The Death Penalty Will Only Cause Me More Pain


Robert Kerr with his niece and sister Judy Kerr

My brother, Robert James Kerr, was found lifeless, shirtless, barefoot, and without identification on July 12, 2003 in Everett, Washington. It took weeks for investigators to identify him. I spent that time becoming increasingly worried and finally alarmed when he did not arrive for a scheduled visit and when my calls to his cell phone were answered by a stranger.

Bob was brutally beaten and strangled. His financial accounts were used for weeks after his murder. Bob had given up his PIN number and other personal information on the night of the crime. The coroner’s report confirmed the horrible circumstances under which the information was obtained.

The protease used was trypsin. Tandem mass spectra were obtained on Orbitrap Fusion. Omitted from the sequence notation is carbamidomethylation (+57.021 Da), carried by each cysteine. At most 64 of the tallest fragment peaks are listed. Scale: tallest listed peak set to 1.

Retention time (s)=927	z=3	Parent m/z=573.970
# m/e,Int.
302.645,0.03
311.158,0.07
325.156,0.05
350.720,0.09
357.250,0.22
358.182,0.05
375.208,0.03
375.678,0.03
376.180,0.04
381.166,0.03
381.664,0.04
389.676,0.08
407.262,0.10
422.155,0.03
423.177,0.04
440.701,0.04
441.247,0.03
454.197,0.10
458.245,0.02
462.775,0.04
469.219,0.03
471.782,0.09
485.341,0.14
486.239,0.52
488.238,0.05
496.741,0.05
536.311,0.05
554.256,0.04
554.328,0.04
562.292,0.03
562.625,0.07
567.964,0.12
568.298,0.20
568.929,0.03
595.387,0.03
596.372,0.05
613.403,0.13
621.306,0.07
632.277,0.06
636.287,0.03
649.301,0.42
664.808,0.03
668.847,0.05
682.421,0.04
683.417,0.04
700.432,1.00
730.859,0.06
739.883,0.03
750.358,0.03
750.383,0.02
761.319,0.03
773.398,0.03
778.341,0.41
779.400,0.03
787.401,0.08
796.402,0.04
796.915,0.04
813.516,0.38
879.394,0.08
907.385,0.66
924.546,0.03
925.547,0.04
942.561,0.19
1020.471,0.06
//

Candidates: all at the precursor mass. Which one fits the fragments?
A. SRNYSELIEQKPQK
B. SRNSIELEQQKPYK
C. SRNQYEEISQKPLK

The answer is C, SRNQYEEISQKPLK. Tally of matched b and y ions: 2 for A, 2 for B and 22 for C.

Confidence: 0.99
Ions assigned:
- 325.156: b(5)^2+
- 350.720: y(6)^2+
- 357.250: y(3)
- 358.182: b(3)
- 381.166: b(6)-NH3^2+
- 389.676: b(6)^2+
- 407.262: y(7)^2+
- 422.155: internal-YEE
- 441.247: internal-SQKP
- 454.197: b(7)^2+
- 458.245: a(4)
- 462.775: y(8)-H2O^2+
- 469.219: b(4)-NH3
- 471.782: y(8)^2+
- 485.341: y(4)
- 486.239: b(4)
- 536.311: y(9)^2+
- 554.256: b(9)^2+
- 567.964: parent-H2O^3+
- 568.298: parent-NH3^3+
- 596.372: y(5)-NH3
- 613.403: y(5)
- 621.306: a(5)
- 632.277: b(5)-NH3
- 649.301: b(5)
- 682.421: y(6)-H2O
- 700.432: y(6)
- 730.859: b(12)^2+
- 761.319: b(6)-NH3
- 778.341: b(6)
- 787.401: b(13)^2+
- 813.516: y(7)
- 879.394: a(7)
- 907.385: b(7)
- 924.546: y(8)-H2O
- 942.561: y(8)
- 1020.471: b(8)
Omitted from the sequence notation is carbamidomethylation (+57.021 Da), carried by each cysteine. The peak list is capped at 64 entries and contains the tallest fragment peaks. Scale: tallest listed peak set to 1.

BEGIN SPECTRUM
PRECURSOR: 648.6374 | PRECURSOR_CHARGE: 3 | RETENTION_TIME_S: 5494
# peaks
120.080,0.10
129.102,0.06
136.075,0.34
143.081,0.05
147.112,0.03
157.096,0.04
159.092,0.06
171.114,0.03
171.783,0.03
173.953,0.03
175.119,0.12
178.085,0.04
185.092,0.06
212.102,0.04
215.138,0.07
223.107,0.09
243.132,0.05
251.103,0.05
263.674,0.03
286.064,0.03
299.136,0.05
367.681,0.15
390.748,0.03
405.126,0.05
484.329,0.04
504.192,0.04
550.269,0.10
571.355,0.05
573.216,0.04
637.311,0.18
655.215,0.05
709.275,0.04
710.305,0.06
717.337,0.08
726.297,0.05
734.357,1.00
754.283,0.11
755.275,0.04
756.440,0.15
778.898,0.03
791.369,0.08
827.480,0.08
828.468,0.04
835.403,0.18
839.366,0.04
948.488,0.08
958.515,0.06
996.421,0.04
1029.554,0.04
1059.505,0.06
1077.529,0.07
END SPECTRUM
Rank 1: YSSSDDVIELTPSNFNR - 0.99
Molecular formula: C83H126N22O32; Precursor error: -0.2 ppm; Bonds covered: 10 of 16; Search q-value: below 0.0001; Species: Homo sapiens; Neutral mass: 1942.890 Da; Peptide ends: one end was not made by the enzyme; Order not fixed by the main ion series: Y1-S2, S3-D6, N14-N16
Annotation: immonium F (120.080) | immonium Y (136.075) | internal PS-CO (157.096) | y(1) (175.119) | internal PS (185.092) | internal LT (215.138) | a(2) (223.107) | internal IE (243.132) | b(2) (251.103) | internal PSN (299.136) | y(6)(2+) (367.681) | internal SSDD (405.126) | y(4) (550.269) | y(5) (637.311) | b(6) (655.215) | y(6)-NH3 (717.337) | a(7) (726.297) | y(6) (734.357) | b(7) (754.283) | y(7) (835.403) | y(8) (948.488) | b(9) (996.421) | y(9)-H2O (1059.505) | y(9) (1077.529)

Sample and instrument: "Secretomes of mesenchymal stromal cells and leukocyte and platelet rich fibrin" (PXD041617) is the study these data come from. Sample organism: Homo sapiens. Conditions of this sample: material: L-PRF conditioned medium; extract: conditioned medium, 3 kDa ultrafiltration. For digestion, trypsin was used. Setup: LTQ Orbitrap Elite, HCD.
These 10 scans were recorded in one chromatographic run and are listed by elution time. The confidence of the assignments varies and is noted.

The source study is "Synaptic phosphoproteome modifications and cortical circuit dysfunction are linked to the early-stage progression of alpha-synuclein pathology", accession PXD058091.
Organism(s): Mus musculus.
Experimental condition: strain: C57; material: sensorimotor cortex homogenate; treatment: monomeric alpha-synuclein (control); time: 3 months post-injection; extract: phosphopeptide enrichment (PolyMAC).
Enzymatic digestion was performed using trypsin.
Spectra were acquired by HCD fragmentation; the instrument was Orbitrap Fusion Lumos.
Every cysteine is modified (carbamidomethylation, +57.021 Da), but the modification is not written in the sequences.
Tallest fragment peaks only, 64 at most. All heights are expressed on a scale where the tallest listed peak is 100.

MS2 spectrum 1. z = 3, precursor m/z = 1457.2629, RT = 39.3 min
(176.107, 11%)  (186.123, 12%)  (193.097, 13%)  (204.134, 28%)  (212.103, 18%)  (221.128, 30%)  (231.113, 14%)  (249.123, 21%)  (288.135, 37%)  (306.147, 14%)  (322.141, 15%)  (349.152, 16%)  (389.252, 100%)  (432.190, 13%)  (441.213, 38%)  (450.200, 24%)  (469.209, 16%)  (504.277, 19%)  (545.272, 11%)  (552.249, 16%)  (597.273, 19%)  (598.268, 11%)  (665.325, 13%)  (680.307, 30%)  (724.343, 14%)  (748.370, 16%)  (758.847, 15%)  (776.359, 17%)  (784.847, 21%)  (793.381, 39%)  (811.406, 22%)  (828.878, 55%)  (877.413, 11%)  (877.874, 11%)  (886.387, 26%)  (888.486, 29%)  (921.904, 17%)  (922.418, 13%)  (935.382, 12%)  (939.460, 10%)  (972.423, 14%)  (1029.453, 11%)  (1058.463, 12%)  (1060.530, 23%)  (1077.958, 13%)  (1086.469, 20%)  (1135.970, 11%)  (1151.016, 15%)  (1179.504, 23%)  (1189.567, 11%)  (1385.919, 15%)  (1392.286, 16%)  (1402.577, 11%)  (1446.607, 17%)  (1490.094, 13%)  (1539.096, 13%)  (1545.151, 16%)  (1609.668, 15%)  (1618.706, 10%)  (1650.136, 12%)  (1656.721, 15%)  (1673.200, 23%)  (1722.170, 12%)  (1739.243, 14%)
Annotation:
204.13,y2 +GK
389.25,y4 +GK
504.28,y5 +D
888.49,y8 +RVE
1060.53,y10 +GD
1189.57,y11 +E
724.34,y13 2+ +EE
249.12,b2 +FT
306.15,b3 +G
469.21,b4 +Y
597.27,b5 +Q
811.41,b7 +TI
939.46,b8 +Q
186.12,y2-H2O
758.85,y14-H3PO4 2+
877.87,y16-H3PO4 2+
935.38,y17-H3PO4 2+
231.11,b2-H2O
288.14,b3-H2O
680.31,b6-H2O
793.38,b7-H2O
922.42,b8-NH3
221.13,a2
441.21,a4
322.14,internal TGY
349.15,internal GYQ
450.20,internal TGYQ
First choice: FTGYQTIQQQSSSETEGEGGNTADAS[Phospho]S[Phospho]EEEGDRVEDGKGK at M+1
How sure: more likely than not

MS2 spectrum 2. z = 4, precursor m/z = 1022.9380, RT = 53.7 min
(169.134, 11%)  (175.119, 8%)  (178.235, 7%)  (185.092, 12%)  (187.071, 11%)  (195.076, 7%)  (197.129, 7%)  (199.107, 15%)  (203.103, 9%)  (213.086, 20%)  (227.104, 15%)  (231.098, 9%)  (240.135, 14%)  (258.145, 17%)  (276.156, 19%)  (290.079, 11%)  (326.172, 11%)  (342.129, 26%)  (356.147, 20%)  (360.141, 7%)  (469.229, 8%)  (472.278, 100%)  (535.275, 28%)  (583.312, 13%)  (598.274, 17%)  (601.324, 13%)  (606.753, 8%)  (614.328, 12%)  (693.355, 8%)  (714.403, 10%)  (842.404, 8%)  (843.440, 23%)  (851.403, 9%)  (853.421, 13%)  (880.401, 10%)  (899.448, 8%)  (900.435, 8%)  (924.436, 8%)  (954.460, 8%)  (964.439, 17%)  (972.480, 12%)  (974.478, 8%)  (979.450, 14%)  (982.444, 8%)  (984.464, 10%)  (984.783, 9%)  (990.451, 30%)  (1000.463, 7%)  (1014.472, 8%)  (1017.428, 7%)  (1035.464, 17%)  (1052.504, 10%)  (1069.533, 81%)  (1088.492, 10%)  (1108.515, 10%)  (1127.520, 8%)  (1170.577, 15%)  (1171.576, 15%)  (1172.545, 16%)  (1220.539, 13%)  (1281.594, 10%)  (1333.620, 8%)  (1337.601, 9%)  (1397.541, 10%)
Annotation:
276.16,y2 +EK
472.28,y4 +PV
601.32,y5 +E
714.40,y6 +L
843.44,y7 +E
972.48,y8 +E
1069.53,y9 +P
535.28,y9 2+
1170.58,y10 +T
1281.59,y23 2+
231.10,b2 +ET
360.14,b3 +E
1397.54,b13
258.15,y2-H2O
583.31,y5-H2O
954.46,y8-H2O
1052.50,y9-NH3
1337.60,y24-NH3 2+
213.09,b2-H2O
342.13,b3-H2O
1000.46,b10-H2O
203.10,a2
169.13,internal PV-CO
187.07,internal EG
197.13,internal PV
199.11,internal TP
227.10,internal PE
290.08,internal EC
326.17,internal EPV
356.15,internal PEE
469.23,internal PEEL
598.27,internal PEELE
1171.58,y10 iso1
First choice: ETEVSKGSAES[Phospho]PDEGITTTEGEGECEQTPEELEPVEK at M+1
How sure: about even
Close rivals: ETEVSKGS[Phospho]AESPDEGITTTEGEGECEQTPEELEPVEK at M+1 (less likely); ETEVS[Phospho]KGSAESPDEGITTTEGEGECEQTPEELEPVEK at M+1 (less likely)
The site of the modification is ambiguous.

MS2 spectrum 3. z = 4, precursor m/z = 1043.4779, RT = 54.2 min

In the days and weeks that followed my brother’s murder I was immobilized by the trauma. I craved information about who killed him. I wanted this person, this criminal, brought to justice. I wanted to be able to tell my daughter that society would find a just way to respond to this merciless act.

I am still waiting, four years later, for a suspect to be named and for justice to take its course. It has been agonizing for me to go through the pain and grief of Bob’s violent death. But the possibility of the death penalty for the murderer is an additional burden and a cruel twist that adds to my sense of victimization.

I have never and will never support the death penalty. I know now, more than ever, that killing is wrong. Revenge will not bring my brother back and it will not bring me peace. I honor my brother’s life and my memory of him by standing against the practice of delivering justice through execution.


— Judy Kerr, Robert’s sister


 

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